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NUI Galway Welcomes the Next Generation of ICT Innovators

NUI Galway Welcomes the Next Generation of ICT Innovators -image

Tuesday, 26 January 2016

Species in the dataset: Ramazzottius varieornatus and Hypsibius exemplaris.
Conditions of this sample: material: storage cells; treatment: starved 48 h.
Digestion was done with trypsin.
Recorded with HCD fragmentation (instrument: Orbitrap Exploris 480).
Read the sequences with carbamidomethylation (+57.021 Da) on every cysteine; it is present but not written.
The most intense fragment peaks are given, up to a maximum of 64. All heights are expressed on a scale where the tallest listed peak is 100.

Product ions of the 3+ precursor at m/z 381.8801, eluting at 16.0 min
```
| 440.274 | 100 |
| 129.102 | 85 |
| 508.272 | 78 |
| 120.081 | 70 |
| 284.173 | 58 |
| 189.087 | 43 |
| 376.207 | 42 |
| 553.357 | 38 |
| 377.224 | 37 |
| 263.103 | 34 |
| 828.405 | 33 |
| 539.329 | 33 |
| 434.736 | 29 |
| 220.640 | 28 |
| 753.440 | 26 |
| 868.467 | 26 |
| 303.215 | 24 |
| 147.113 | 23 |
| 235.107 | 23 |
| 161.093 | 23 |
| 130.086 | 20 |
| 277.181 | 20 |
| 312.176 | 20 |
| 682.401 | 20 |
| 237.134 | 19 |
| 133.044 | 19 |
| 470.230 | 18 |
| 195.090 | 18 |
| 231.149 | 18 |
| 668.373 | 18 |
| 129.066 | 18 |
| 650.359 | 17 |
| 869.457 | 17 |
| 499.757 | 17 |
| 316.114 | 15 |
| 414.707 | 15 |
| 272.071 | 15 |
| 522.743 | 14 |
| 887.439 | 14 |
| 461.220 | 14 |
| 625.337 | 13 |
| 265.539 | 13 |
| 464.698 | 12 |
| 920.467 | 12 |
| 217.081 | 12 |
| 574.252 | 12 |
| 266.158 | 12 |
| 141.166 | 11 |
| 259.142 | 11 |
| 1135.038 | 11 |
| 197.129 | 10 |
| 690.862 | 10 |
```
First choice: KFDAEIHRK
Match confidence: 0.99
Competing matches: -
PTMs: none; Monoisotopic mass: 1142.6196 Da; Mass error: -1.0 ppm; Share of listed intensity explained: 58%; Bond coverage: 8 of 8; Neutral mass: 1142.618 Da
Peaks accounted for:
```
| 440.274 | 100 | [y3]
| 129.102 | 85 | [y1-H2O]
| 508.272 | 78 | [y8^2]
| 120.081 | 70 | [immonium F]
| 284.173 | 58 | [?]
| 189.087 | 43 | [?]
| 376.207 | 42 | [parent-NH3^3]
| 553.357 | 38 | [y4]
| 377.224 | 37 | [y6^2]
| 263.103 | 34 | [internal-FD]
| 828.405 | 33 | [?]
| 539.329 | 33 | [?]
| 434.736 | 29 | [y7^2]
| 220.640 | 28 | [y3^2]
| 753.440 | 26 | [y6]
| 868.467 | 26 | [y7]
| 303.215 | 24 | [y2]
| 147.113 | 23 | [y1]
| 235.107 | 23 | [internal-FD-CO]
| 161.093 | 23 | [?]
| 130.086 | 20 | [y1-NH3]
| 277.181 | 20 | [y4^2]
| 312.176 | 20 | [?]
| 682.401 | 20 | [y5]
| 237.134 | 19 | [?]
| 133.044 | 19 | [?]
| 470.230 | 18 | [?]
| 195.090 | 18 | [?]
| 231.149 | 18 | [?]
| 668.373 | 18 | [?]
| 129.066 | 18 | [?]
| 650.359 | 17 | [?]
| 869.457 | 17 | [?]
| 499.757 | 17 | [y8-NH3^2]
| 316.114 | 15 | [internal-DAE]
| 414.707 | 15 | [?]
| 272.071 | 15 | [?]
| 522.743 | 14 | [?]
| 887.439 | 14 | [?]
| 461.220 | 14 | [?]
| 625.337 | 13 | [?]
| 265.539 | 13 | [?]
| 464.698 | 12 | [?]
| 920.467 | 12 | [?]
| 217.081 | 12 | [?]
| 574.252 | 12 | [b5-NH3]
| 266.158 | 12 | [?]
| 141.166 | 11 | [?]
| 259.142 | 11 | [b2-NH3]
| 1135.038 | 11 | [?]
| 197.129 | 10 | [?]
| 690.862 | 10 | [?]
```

The Irish Software Research Centre (Lero), in conjunction with the discipline of Business Information Systems at NUI Galway, recently welcomed female transition years’ students from Galway secondary schools for its inaugural Transition Year Innovation workshop. The purpose of the workshop was to heighten awareness of the many exciting opportunities and careers in the ICT sector for women. According to recent Accenture Ireland research, women constitute only 25% of the workforce in STEM related jobs. The workshop was funded by a grant from the GoogleRISE Award. The Lero group at NUI Galway is lead by Professor Kieran Conboy, Dean of the University’s College of Business, Public Policy and Law, and was one of 37 worldwide recipients of this award in 2015, in recognition of its ongoing education and outreach programmes throughout Ireland. During the workshop the students from Holy Rosary College in Mountbellew, St. Brigid's in Loughrea and the Salerno Secondary School in Salthill, were tasked with designing a mobile app for a health and fitness club. To complete their assignment, the students formed three and four member teams, with each team supported by mentors: Carol Guilfoyle and Christina Callanan, Hewlett Packard; Emma Curley, Accenture; Orla Shaughnessy, Storm Technology; Saima Clohessy, Fidelity Investments; Elizabeth Grier, Jessica Tyrrell and Lillian Hughes, fourth year students of the Business Information Systems programme, and Ann O’Brien, Coleen Griffin and Mary Loftus, NUI Galway PhD candidates. Each workshop session featuring a talk from female ICT professionals on their experience of working in technology, before introducing the teams to the activity for the team break out session that followed. The breakout sessions involved “hands on” learning for the Transition Year students, working with their mentors on activities such as systems analysis, user interface design, application development, innovation thinking, collaboration and presentation skills. “We were delighted with the great reaction and engagement of the Transition Year students with the format and conduct of the workshop, with the student, mentors and organisers enjoying the experience,” said Neil Keane, lead organiser of the workshop. The event was organised by Neil Keane, Ann O’Brien and Coleen Griffin, with support from Lero, the Business Information Systems discipline NUI Galway, Hewlett Packard, Storm Technologies, Fidelity Investments, and the Accenture centre for Innovation, Dublin. -Ends-